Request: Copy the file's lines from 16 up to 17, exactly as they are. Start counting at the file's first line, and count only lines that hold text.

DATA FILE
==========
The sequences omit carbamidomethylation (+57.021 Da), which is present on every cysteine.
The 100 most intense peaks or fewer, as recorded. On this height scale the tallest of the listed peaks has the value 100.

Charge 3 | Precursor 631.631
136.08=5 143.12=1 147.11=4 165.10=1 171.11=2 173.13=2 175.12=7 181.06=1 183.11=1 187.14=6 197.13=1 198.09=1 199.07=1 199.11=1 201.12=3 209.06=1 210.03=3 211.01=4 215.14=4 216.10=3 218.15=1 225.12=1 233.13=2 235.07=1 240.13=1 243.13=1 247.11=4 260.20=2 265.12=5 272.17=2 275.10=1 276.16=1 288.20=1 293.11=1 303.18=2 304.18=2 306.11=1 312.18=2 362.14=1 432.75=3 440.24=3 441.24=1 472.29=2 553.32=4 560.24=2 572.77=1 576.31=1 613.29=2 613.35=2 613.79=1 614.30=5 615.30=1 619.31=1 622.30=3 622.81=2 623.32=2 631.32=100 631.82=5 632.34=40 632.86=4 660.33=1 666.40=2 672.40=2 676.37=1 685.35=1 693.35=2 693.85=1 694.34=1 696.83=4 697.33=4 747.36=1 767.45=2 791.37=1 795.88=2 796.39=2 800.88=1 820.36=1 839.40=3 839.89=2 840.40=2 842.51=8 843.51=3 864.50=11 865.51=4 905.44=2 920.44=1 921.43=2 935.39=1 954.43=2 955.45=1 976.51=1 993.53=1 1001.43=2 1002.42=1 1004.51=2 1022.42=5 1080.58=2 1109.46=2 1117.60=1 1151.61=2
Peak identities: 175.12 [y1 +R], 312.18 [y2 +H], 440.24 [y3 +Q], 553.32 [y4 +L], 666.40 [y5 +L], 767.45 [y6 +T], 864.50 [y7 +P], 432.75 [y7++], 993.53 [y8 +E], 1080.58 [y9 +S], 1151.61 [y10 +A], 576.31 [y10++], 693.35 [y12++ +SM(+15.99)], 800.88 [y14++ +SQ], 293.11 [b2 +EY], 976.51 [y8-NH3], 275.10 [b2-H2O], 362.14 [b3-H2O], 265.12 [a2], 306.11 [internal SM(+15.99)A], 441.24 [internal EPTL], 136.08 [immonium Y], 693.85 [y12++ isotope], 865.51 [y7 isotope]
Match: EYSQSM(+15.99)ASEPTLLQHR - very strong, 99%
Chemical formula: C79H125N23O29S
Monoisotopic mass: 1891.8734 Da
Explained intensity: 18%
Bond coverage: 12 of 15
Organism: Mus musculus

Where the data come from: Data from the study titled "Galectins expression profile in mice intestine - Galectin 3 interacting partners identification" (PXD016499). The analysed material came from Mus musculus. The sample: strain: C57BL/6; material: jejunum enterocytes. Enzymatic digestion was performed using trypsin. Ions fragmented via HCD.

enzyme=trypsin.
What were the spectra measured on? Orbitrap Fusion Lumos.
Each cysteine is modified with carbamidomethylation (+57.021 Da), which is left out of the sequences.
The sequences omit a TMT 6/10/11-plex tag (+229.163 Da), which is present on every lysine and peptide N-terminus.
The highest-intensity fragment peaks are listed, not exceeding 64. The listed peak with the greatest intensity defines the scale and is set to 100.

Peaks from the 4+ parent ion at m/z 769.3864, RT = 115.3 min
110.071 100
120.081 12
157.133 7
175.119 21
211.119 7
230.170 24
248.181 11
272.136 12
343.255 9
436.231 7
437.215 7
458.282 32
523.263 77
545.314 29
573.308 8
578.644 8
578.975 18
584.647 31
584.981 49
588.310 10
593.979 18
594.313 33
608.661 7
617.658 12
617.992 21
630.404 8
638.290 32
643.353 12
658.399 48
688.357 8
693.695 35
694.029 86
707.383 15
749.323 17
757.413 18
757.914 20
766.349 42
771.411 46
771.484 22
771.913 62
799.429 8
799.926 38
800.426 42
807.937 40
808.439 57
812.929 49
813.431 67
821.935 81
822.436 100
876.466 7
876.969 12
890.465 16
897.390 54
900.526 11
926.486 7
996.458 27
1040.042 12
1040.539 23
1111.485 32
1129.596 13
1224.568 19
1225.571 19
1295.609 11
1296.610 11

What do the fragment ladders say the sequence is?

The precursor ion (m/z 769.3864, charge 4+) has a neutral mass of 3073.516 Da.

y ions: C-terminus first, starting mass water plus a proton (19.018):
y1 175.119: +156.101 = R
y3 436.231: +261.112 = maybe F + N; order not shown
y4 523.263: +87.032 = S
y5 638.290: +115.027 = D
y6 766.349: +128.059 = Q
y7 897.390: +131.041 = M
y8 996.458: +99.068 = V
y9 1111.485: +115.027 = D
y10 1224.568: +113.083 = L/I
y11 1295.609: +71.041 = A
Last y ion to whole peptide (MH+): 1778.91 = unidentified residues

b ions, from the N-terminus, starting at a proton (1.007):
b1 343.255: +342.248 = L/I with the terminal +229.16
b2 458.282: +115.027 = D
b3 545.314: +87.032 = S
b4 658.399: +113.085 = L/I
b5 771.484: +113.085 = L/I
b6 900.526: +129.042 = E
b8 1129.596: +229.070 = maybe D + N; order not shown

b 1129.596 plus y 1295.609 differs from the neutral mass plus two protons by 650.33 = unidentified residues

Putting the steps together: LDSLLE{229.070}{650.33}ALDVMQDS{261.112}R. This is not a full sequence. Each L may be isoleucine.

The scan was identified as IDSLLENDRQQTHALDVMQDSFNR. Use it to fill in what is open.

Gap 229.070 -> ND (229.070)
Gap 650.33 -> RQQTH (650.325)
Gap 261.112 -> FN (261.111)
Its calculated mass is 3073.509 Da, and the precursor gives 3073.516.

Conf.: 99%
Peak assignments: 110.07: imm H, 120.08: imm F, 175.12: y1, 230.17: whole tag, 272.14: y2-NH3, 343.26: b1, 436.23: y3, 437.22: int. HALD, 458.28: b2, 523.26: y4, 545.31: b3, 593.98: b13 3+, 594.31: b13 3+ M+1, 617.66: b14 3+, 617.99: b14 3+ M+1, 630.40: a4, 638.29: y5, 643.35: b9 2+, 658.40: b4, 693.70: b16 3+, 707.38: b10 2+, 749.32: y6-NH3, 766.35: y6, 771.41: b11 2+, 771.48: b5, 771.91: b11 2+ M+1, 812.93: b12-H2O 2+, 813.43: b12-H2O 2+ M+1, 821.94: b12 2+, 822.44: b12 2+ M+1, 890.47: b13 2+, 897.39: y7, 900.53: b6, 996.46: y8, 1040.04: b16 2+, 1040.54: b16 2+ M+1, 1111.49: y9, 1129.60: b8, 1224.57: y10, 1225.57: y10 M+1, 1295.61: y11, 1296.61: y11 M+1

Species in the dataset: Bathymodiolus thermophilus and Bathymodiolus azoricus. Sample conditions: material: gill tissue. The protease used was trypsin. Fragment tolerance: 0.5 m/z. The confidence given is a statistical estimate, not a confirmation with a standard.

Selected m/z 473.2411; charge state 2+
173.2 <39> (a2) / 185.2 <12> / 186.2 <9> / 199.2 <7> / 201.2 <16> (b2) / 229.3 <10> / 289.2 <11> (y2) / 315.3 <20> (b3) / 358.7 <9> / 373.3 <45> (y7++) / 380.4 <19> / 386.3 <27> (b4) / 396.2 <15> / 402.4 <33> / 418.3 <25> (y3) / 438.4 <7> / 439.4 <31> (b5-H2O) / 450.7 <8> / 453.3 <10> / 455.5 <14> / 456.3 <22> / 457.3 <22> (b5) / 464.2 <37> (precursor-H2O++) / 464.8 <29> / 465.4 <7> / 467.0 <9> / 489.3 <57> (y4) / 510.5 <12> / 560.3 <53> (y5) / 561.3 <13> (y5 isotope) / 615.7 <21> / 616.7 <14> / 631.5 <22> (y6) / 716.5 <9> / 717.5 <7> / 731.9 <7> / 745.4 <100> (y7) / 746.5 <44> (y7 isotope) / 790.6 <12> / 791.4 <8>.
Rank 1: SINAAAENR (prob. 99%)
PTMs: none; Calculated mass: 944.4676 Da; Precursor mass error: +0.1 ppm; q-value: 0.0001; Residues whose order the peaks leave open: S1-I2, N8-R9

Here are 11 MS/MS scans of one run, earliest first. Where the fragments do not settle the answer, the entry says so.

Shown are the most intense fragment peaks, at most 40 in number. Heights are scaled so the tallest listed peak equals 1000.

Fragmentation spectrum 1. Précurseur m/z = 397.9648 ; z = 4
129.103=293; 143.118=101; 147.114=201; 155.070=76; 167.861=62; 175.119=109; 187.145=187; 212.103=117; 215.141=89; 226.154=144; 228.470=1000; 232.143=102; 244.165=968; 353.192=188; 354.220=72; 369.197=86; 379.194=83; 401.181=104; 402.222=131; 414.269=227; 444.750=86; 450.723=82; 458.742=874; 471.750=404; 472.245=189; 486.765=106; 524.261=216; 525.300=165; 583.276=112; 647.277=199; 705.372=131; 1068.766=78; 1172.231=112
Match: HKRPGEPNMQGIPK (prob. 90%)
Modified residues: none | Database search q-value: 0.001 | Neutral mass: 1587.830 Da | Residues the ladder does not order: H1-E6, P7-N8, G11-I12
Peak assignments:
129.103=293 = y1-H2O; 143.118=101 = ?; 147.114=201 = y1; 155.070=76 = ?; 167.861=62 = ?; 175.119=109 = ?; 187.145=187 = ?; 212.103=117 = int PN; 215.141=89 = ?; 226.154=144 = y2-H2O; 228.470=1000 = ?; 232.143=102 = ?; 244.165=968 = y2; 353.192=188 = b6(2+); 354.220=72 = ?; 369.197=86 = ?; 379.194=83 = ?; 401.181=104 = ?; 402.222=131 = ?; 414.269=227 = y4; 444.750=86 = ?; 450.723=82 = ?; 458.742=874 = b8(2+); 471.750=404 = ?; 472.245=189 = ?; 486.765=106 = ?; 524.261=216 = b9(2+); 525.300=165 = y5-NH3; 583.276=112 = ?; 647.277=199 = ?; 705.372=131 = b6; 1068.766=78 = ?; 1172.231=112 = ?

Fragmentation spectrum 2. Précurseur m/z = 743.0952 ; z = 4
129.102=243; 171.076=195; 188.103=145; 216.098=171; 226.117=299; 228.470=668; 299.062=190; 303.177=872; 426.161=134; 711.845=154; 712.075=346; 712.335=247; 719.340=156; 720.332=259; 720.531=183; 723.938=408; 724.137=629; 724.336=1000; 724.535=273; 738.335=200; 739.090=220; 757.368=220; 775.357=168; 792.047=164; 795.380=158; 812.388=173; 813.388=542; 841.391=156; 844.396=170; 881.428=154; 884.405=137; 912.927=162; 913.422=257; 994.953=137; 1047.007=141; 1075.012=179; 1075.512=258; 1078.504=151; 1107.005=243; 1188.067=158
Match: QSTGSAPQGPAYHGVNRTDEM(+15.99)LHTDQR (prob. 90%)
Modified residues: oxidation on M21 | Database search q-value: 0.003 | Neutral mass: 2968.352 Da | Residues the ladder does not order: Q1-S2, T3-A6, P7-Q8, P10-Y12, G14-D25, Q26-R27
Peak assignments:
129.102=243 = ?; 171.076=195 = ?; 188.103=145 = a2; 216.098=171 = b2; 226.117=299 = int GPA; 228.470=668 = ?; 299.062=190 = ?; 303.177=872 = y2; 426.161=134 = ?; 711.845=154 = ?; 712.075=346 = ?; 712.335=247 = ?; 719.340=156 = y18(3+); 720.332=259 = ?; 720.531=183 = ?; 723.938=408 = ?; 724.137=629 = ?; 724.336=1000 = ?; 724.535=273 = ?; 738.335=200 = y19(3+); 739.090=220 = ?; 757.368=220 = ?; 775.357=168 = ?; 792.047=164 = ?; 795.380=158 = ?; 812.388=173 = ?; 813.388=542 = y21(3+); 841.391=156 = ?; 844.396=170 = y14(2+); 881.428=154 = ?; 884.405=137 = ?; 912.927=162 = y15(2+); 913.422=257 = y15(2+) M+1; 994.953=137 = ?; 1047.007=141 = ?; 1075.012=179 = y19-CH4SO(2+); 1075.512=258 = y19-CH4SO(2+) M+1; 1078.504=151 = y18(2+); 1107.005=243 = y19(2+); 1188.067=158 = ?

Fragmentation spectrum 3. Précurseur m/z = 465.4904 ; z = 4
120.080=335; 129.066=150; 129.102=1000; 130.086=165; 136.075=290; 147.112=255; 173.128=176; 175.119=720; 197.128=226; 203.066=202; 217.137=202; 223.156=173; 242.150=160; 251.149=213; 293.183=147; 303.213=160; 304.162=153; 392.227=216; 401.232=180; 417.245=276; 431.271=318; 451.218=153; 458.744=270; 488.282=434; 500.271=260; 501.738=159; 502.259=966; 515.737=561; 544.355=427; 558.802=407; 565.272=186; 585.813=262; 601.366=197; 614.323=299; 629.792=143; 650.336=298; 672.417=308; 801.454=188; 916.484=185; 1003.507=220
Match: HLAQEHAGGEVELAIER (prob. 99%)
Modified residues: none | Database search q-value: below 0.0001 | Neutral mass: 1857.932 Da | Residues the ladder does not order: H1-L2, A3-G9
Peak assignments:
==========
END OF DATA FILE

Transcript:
The sequences omit a TMT 6/10/11-plex tag (+229.163 Da), which is present on every lysine and peptide N-terminus.
The highest-intensity fragment peaks are listed, not exceeding 64. The listed peak with the greatest intensity defines the scale and is set to 100.